Fringe Festival: Talk goes lame on this ‘Oregon Trail’
By Rachel Weiner
Saturday, July 10, 2011
“The Oregon Trail: Quest for the West!” doesn’t quite make it there.
Theatergoers of a certain age will thrill to the moment in “Oregon Trail” when the lights go down and a parade of animals (okay, actors holding signs shaped like animals) runs across the stage. Every audience member has a pair of rubber balls, and it’s time to hunt.
This interactive scene is both a re-creation of the most exciting part of the Oregon Trail and the high point of the new musical at the Capital Fringe Festival from No. 11 Productions. “Oregon Trail” wants to be inspirational and ironic at the same time; in the end, it’s not either.
We’re not talking about the 2,000-mile dangerous passage from Missouri to Oregon, but the educational computer game dramatizing that passage for generations (okay, a generation) of schoolchildren. It’s that Oregon Trail — the one where you choose your profession, you never ford the river and your friends all die of dysentery — that this musical harks back to.
If you didn’t play the game, you could still enjoy this musical, which has a plot (something about a wagon murder). But if you did love the old black-and-green version, you might be left wishing for something a little more challenging.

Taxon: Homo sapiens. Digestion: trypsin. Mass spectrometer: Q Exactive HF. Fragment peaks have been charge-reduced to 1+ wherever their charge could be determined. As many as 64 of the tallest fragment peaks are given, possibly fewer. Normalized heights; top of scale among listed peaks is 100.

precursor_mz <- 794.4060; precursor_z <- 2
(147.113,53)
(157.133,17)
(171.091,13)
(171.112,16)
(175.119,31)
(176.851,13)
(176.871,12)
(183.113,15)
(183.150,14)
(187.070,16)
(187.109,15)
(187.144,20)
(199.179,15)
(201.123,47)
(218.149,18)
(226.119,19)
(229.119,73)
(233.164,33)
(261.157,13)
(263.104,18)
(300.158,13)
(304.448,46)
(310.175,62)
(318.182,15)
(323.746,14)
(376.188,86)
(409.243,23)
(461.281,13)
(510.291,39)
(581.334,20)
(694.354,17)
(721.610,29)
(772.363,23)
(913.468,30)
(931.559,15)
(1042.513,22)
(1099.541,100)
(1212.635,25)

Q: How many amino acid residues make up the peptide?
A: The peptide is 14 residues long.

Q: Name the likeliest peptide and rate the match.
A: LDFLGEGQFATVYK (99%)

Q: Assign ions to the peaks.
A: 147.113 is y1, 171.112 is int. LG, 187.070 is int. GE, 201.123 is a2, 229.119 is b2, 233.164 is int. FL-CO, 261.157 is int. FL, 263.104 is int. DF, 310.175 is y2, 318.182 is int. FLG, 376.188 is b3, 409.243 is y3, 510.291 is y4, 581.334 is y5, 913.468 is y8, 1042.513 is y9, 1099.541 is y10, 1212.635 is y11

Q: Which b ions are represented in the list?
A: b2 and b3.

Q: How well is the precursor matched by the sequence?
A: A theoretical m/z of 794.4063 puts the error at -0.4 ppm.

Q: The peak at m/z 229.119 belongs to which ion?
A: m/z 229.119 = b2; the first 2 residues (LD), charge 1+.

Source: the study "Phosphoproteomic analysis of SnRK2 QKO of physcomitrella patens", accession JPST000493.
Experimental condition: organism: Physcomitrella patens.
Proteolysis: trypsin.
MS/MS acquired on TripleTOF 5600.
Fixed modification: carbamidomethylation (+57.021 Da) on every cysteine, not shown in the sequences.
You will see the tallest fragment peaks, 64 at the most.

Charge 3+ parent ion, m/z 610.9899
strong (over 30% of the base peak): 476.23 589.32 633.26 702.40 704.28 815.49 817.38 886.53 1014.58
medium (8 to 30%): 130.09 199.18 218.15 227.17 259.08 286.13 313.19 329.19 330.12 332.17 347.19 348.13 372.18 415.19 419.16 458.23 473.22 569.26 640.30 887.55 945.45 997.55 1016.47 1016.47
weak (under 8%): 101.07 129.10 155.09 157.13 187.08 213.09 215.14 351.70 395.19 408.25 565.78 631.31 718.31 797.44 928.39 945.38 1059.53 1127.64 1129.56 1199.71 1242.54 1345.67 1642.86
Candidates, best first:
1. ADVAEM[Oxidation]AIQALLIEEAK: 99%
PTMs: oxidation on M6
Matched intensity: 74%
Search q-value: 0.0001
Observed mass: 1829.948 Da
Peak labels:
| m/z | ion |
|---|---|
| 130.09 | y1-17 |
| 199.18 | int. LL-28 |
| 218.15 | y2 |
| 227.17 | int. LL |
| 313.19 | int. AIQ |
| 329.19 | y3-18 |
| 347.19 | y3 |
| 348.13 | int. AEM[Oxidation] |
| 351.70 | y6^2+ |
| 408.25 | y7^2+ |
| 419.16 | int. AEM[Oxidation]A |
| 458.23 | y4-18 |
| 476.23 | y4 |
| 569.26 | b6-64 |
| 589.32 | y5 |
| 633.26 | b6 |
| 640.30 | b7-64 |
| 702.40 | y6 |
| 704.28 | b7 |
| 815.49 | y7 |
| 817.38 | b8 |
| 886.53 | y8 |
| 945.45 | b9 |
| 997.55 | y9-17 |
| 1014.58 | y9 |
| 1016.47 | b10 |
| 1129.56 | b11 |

What makes the “Oregon Trail” game such a nostalgic touchstone is its punishing bleakness. Almost no one makes it to the West. “Oregon Trail” the show is never as edgy as it should be or as funny as it seems to think it is. The words “manifest destiny” are used many, many times, to no effect.
It’s a shame, because surrounding the lame dialogue are some great musical numbers (from Rebecca Greenstein and Danny Tieger). The costumes and set are well-executed, the acting is good and so is the live piano music. They all deserve a more clever book.